China fuelling insurgency in northeast: Lt General P.C. Nair, director-general, Assam Rifles

Exclusive Interview/ Lieutenant General P.C. Nair, director general, Assam Rifles

44-Lieutenant-General-Nair Lieutenant General P.C. Nair

Lieutenant General Pradeep Chandran Nair was the key person behind Operation Sunrise conducted across the Myanmar border in 2019, which targeted insurgent groups in the northeast. Back then, he was inspector general of Assam Rifles. He was made director general of the paramilitary force in June 2021. In an exclusive interview with THE WEEK, General Nair shared details about the unfolding crisis in Myanmar after the coup, and the threat India faces from the China-backed insurgency and drug trafficking in the northeast. Excerpts:
Q/ What is the situation on the Indo-Myanmar border?

 A/ The Indo-Myanmar Border (IMB) is 1,643km long, encompassing four states. We have a total of 46 battalions in Assam Rifles. In the northeast, connectivity is a major issue where all battalions cannot be employed only on a border-guarding role since we have a counter-insurgency role to play as well. The situation on the IMB is and has always been challenging given the terrain, weather and cross-border linkages that exist. 
Q/ How do you respond to the criticism that the Assam Rifles is not doing enough?

A/ Yes, at times, there is an opinion among certain sections that the Assam Rifles is not doing enough. But then these people hardly know about the challenges that exist on the IMB. It is forested, interspersed by mountains and a large part of it is riverine.

People say the border is porous. I say it is open. There is no border fence; all that exists are border pillars which are just two or three feet high. It is difficult to explain where India ends and Myanmar begins. Then, there are ethnic linkages between people on either side of the border. It is a legacy of our colonial past and people feel that they are connected like brothers and sisters. There are Nagas and Kukis on both sides, although they are known differently.

Under such difficult circumstances we are doing our duty to the best of our abilities, day and night.

Q/ Of 46 battalions, how many are engaged in guarding the border?
A/ Currently, 19 battalions are engaged in the border-guarding roles, and they cover 26,000 sq km of a total of 46,000 sq km being taken care of by the 46 battalions. Counter insurgency role for us is in Nagaland, Manipur, Assam and Tirap, Changlang and Longding (TCL) areas of Arunachal.    So, please understand the enormity of the task at hand.

Q/ But the Army is also deployed there for counter-insurgency operations alongwith Assam Rifles.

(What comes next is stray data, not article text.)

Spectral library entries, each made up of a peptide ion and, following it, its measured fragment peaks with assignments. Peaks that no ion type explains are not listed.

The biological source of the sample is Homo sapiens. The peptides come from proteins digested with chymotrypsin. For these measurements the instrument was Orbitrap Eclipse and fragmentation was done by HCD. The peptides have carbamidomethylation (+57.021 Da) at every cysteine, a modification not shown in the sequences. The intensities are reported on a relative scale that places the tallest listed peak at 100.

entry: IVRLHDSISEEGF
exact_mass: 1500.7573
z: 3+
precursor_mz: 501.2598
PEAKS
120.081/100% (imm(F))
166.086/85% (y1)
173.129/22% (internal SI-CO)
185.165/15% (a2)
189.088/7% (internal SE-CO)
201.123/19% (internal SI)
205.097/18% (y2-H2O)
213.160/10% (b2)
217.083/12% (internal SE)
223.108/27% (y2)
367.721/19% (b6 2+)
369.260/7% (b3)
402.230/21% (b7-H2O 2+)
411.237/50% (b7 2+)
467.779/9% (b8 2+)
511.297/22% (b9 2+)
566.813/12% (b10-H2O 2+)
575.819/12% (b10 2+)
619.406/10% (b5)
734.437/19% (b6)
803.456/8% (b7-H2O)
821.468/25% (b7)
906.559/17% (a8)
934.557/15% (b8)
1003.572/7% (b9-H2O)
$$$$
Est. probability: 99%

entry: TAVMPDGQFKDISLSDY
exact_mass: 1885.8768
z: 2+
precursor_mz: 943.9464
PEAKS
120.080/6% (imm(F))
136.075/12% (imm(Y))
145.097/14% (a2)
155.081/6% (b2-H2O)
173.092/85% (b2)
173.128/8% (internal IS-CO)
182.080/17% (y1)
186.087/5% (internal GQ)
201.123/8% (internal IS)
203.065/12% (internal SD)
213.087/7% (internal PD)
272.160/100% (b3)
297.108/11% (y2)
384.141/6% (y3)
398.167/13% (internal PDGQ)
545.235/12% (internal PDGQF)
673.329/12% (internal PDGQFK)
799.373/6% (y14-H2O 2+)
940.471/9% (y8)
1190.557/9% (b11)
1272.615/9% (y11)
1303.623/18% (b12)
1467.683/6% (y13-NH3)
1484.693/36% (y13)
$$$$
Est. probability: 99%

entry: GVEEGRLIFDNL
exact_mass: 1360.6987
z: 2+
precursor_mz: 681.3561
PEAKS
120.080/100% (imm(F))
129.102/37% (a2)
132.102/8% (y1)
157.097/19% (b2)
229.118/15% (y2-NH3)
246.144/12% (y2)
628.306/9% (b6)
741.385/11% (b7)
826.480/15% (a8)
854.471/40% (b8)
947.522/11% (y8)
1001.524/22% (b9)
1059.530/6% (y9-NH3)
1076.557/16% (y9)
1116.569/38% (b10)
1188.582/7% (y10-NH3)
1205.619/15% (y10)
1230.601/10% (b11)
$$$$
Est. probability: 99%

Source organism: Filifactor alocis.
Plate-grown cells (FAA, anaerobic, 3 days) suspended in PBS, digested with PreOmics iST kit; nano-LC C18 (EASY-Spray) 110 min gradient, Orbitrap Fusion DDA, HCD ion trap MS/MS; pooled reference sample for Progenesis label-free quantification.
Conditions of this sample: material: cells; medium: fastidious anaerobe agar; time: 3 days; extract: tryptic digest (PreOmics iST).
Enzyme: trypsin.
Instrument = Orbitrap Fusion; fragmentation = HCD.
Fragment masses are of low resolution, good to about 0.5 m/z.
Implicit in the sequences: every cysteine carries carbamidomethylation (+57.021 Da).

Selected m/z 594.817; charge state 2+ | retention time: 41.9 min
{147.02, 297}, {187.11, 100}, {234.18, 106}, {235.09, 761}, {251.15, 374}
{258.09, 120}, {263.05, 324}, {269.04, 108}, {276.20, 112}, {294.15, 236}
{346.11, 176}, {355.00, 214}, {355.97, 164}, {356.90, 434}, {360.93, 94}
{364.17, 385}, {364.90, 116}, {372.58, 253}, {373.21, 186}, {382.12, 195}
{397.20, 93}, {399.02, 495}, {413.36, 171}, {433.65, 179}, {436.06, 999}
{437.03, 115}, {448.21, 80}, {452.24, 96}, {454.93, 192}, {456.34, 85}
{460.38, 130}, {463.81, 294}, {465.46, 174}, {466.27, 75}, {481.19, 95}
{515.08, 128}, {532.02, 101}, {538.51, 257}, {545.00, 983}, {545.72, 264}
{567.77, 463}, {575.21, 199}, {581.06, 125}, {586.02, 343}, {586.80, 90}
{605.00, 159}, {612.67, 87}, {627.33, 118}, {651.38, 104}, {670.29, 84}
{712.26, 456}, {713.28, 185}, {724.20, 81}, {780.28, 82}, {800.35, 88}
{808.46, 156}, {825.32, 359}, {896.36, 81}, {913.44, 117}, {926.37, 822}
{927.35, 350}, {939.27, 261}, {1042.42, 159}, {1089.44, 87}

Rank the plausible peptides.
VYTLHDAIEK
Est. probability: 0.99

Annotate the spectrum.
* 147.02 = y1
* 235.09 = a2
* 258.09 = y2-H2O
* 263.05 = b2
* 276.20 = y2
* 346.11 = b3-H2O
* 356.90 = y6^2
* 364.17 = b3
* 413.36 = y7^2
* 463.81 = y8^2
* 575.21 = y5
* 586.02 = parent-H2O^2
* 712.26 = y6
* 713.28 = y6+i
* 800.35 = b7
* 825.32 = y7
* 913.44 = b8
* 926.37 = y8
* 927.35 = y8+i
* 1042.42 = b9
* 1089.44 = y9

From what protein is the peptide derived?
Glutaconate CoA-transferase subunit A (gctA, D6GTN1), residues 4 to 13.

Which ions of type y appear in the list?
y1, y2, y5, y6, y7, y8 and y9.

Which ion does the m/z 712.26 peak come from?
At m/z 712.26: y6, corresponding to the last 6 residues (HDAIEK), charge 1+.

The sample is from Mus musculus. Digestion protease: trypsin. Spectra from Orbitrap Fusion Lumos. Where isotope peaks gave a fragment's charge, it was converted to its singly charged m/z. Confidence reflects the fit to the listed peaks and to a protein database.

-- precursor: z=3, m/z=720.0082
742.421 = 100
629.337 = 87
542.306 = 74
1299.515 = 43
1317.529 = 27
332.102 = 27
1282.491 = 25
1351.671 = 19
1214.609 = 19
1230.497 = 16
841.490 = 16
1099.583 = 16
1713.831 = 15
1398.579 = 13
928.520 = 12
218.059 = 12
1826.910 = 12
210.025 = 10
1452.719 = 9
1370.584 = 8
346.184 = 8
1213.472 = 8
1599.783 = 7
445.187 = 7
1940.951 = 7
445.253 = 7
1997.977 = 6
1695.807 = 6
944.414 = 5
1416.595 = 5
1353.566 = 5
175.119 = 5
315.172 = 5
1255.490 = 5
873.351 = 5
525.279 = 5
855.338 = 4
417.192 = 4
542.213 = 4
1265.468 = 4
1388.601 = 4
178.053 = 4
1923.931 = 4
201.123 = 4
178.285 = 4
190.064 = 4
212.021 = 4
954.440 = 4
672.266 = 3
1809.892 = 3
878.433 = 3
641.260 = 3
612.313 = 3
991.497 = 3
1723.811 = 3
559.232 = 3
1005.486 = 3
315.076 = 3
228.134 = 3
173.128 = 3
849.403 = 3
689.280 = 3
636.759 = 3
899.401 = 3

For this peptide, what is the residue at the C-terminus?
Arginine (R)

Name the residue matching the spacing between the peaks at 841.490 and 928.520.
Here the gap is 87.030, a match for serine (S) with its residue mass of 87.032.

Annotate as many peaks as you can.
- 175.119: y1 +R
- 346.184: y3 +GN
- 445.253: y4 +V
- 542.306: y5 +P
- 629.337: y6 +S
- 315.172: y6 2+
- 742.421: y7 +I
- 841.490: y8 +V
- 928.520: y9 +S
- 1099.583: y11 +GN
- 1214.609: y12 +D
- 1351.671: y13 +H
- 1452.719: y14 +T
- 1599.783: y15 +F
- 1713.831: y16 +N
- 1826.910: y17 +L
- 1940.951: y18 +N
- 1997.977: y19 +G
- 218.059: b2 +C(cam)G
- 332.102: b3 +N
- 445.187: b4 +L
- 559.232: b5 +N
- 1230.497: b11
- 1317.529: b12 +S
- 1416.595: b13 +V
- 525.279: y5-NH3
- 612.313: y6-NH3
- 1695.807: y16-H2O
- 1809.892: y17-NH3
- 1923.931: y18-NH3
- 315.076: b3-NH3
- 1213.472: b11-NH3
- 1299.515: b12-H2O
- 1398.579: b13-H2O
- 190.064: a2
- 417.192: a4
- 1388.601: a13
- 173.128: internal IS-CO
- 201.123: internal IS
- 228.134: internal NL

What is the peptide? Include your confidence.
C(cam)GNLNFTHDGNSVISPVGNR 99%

A/ Army is limited to a certain part in upper Assam. Rest of the Army, which was earlier deployed in counter-insurgency, is now rightfully deployed on the northern borders with China. So, we have taken up their areas in the northeast. In each battalion, one company has to be undergoing training all the time. This is a major challenge for us now, given the wider areas we have deployed now.

Q/ You have spoken about raising more battalions for the Assam Rifles.

A/ Ideally, we would have wanted 10 more battalions.  However, we understand that it may not be financially viable. The government is aware of the Chinese threat in the northeast in the form of conventional war and also in its capability to fuel insurgency. We have a legacy of fighting shoulder to shoulder with the Army in every war, besides performing the counter-insurgency role not only in the northeast, but also in Jammu and Kashmir and Sri Lanka. Clearly, the current and future challenges in the northeast make a case for us to have additional battalions.

Q/ Have you taken up the issue with the Union home minister or defence minister?

A/ Yes, since I took over, I have once again taken up the issue for more battalions for Assam Rifles. This is because the Army is unlikely to come back into the counter-insurgency role soon, given the situation at the Indo-China LAC. And the current situation in Myanmar clearly tells us that the border-guarding role for us will only increase in the coming days.

Q/ How has the coup in Myanmar affected India? What is the situation in Myanmar now?

A/ After the change of dispensation on February 21, large sections of people are huddling in the border areas to cross over to India. Around 12,000 have come in so far. Of that, about 10,000 are in Mizoram alone. Many have been sent back.

A national emergency was declared in September in Myanmar. People are protesting against the army there. They have formed groups. After September 7, when aerial bombardment took place close to our border, refugees became desperate and have since been trying to enter India. In the last one month, around 4,000 of them have arrived in Mizoram. However, more than half have been sent back by us.

Q/ Those who have come might have mixed with local people and could have moved to other parts of India by now.

A/ We are taking biometrics of all those people and are focusing on where they are entering India. In Guwahati, too, people were caught some time ago. Orders have been communicated to our men that these people are not supposed to enter India. We are not pushing them back, but we are convincing them to go back voluntarily.